The Lessons of the Past
The year 2012 marks 40 years since the normalization of diplomatic relations between Japan and China. In terms of a human life, 40 is often an age of confidence and direction: “At forty, I had no doubts,” as Confucius put it. Unfortunately, the same cannot be said of the Japan-China relationship, which finds itself embroiled in a maelstrom of doubt, hesitation, discontent, and antagonism. The uneasy state of the relationship today makes it more vital than ever to think seriously about the future. What are the factors we need to bear in mind as we build toward the future, and what actions do we need to take to ensure better relations between our two countries in forty years’ time?
Japan and China have had a close political, economic, and cultural relationship for nearly 2,000 years, one of the longest bilateral relationships anywhere in the world. This long history has much to teach us about how to build stronger relations in the future.
Over the course of the past two millennia, Japan and China have gone to war five times: the Battle of Baekgang (“Hakusukinoe” in Japanese), fought on the Geum River in Korea between Tang China and Yamato Japan in 663, the Mongol Invasions of Japan in the thirteenth century, Toyotomi Hideyoshi’s invasions of Korea in the late sixteenth century and the battles with Ming forces that followed, the Sino-Japanese War of 1894–95, and the long conflict that broke out in the 1930s.
An analysis of the background to these conflicts reveals at least two main lessons for the present generation.
The Korean Peninsula: The Cause of Conflict
The first thing that stands out is that every one of these conflicts had its roots in a power struggle on the Korean Peninsula. Although it may seem that competing interests in Manchuria were the immediate fuse that sparked conflict in the 1930s, this actually took place against a wider historical background. The conflict was ultimately caused by Japanese efforts to stabilize control over the Korean Peninsula by suppressing Korean independence movements and associated “radical” groups in Japan.
This fact should serve to remind us of just how vital it is for Japan and China to remain engaged in dialogue on the situation in the Korean Peninsula today. This is an area which will continue to be of crucial importance to the bilateral relationship well into the future.
For this reason, it is essential to have more dialogue between Japan and China on what each side is thinking (not just at government level but also through “third track” dialogue between business leaders as well as other levels). We must work to broaden opportunities for such dialogue.
The second lesson is the importance of domestic politics for the Sino-Japanese relationship. The Battle of Baekgang was closely linked to political moves in Japan relating to the establishment of what became the imperial court. The Mongol invasions of Japan were likewise a result of the dilemma facing the Yuan Dynasty after it came to power and had to deal with the defeated Song regiments. Hideyoshi’s invasions of Korea also stemmed largely from domestic motives: the need to regulate the feudal lords and strengthen national unity after a long period of civil war.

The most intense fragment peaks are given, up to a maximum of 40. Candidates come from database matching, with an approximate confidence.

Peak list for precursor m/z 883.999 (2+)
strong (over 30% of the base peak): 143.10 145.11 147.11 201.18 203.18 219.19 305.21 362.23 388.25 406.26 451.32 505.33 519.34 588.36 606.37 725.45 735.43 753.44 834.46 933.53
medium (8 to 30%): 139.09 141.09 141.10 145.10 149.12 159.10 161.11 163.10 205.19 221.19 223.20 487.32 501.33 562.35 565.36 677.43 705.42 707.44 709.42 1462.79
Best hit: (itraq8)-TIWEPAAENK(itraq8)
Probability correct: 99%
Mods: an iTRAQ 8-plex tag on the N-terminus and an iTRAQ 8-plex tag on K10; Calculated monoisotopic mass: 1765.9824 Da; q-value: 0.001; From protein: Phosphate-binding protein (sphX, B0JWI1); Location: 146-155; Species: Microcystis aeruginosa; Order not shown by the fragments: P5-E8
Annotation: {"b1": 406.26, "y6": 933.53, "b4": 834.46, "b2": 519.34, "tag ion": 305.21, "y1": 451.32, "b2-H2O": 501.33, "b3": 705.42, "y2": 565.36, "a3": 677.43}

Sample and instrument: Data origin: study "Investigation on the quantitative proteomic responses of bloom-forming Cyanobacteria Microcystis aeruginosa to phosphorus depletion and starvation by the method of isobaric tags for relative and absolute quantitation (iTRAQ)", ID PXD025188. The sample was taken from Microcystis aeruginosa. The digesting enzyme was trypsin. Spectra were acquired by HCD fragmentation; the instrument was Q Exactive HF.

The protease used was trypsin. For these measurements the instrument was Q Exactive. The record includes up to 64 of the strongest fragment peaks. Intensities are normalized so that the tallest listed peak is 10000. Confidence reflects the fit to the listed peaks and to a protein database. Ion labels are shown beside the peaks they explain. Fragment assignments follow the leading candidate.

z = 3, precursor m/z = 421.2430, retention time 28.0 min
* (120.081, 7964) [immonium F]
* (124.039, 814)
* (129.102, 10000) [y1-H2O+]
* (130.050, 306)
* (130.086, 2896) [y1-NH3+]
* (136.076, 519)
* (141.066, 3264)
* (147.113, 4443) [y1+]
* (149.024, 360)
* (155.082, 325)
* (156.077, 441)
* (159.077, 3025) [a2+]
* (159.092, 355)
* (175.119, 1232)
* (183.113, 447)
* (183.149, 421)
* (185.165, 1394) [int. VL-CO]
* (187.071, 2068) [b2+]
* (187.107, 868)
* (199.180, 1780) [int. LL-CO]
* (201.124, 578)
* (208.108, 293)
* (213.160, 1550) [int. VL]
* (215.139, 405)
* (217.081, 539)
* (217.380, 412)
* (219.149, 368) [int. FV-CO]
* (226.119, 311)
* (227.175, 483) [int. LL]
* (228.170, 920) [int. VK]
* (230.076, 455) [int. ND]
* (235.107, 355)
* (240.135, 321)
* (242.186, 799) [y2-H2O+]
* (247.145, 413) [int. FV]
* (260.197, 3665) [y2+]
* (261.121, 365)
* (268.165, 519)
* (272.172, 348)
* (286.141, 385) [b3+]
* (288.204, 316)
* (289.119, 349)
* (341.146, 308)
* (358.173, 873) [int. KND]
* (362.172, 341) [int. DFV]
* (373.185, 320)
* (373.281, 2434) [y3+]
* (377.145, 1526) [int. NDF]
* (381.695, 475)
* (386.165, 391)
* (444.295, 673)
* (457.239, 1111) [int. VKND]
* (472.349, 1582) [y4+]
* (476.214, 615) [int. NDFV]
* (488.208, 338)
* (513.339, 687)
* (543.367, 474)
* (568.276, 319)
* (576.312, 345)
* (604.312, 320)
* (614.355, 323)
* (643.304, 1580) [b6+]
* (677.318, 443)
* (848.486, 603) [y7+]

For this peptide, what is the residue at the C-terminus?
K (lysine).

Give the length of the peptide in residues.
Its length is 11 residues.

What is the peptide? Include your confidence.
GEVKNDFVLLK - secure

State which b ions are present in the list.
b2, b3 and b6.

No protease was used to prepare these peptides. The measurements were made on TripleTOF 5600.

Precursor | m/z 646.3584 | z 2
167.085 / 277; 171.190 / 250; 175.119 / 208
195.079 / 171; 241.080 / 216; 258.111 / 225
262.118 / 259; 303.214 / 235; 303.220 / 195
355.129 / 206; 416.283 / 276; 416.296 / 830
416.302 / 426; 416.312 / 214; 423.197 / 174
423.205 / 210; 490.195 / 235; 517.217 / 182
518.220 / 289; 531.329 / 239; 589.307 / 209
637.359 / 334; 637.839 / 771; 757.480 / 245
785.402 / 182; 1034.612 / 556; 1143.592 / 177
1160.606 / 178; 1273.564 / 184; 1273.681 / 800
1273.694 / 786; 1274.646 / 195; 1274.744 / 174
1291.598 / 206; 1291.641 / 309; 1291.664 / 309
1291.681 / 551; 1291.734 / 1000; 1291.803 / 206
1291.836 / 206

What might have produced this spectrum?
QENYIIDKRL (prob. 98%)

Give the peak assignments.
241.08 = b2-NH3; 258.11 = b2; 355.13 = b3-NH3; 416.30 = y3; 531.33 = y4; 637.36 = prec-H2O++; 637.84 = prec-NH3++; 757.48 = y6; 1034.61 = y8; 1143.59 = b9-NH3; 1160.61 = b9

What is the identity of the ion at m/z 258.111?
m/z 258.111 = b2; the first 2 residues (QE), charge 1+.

The same was true of the Sino-Japanese War at the end of the nineteenth century, where the growing influence at the Qing court of a conservative faction that wanted to preserve the prestige of the emperor and his court at all costs was a major factor that led to the outbreak of war. In the 1930s, there can be no doubt that domestic issues within both Japan and China played a decisive role. In Japan, politics was swept away by a nationalist fervour regarding control of Manchuria and protection for Japanese nationals in China. This led headlong into militarism. At the same time, political conflict and civil war in China made it difficult for the two sides to engage in the kind of calm negotiations that might otherwise have resolved the issues between the two countries.
The Need for Politicians with a Long-Term Perspective
Looking back on the history of conflicts between Japan and China in this way makes it abundantly clear that both countries must work hard to ensure that the relationship between them is not used (or misused) for the purposes of domestic politics. It is often argued that in a democratic society, particularly in the Internet age of instant communication, it is no longer possible to ignore or resist the complaints and emotions of the masses. But this way of thinking can easily lead to popularism and irresponsible political games. Political leaders cannot afford to be swayed by mass opinion—they need to come up with a vision for the future and make the case for their idea of what the country should look like in 40 or 80 years’ time. It will be difficult to make progress in this regard unless we start by considering the lessons to be learned from the past 2,000 years.
(Originally written in Japanese on June 23, 2012.)
Invited professor, Aoyama Gakuin University; secretary general, Tokyo 2020 Bid Committee. Born in 1938. Graduated from the Law Faculty at the University of Tokyo and the Faculty of Economics at the University of Cambridge. Joined the Ministry of Foreign Affairs in 1962, serving as director general of the Cultural Affairs Department and of the Economic Affairs Bureau, deputy minister for foreign affairs, and ambassador to Vietnam, South Korea, and France. President of the Japan Foundation from October 2003 to September 2011. His works include Gurōbarizumu e no hangyaku (Rebellion Against Globalism; 2004).